En lo inmediato, las vastas reservas de combustibles fósiles y minerales del Ártico se volverán mucho más accesibles.…  Seguir leyendo »

Last month, the spectacle of Greenpeace activists scaling the Russian Prirazlomnaya oil-drilling platform drew international attention to the Arctic as an arena for political competition. This dramatic act coincided with a report by the National Snow and Ice Data Center at the University of Colorado at Boulder that the Arctic sea ice cover had melted to its smallest extent since satellite records began in 1979 — even with a few more weeks remaining in the melt season. Some scientists expect to see an ice-free summer by 2030.

The previous record was set in September 2007, which was just after Russian scientists completed the first manned descent under the geographic North Pole and planted a Russian flag on the Arctic sea floor.…  Seguir leyendo »

Most Americans think of the Arctic as an icy, distant place; beautiful, remote and teeming with wildlife, but unrelated to their daily lives. Nothing could be further from the truth.

This summer, big doings on America's northern doorstep will have enormous consequences to the economic, strategic and environmental future of the nation. Yet we are unprepared for the challenges and opportunities.

What happens in the Arctic as ice melts there could soon cheapen the cost of the gas you buy and products you purchase from Asia. It could help make the nation more energy independent. It could draw our leaders into a conflict over undersea territory.…  Seguir leyendo »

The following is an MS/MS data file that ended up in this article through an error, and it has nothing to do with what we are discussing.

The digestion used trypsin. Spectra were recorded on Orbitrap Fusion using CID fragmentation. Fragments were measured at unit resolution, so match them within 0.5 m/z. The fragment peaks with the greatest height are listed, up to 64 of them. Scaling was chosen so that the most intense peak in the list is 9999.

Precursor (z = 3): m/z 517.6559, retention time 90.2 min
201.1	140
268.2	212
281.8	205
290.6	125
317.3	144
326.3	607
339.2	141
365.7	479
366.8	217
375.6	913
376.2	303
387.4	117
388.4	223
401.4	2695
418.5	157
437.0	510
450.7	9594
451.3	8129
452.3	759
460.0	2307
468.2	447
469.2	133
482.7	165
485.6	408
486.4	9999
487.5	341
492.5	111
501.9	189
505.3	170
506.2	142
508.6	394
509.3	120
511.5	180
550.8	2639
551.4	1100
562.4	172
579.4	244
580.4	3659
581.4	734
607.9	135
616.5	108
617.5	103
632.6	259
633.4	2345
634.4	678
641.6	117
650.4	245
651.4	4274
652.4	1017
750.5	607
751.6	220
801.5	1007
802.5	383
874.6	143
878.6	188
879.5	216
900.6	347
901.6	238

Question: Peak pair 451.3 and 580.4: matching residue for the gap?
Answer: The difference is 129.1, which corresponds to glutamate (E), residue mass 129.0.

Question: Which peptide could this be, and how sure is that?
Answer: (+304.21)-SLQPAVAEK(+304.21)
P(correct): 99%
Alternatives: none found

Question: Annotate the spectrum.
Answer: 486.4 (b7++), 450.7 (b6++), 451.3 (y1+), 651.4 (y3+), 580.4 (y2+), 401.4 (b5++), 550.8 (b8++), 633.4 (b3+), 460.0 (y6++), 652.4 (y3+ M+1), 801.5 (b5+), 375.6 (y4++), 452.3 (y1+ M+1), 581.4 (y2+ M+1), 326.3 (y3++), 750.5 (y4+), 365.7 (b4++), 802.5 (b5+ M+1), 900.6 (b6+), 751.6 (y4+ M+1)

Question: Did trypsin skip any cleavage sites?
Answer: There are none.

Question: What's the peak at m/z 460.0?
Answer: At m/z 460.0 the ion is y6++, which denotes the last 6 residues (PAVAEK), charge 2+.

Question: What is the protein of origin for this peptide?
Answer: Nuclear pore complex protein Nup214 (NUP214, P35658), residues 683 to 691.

Una calamidad silenciosa, en gran medida inadvertida, se ha estado revelando en las últimas semanas en el Ártico. Las consecuencias de largo plazo serán de mayor alcance que las de la crisis de deuda internacional o las de la desaparición de la dictadura libia, que son las noticias que ahora concentran la atención de los medios de comunicación. El drama –más precisamente, la tragedia- que ahora tiene lugar en el Norte es la rápida desaparición de la capa de hielo polar, la característica principal del Océano Ártico.

En septiembre, la capa de hielo en el Océano Ártico se derritió hasta igualar el mínimo histórico que se registró en septiembre de 2007.…  Seguir leyendo »

No country will ever “own” the North Pole, which is located roughly 400 miles to the north of any land. The central Arctic Ocean belongs to humanity; its challenges are the responsibility of all nations. Those challenges — of life-threatening accidents, oil spills and over-fishing — are increasing as the sea-ice melts and ships of all kinds gain access.

The 1959 Antarctic Treaty is sometimes advanced as a model for Arctic governance. But the Antarctic Treaty was concluded before nations had developed vested interests there.

The Arctic has already seen more activity than the Antarctic. Fully 20 percent of Russia’s G.D.P.…  Seguir leyendo »

About 55,000 gallons of oil have escaped into the North Sea since last week from a leaky pipeline operated by Royal Dutch Shell, about 100 miles off Scotland.

Last year, Americans watched in mounting fury as the oil industry and the federal government struggled for five disastrous months to contain the much larger BP blowout in the Gulf of Mexico.

Now imagine the increased danger and difficulty of trying to cope with a similar debacle off Alaska’s northern coast, where waters are sealed by pack ice for eight months of each year, gales roil fog-shrouded seas with waves up to 20 feet high and the temperature, combined with the wind chill, feels like 10 degrees below zero by late September.…  Seguir leyendo »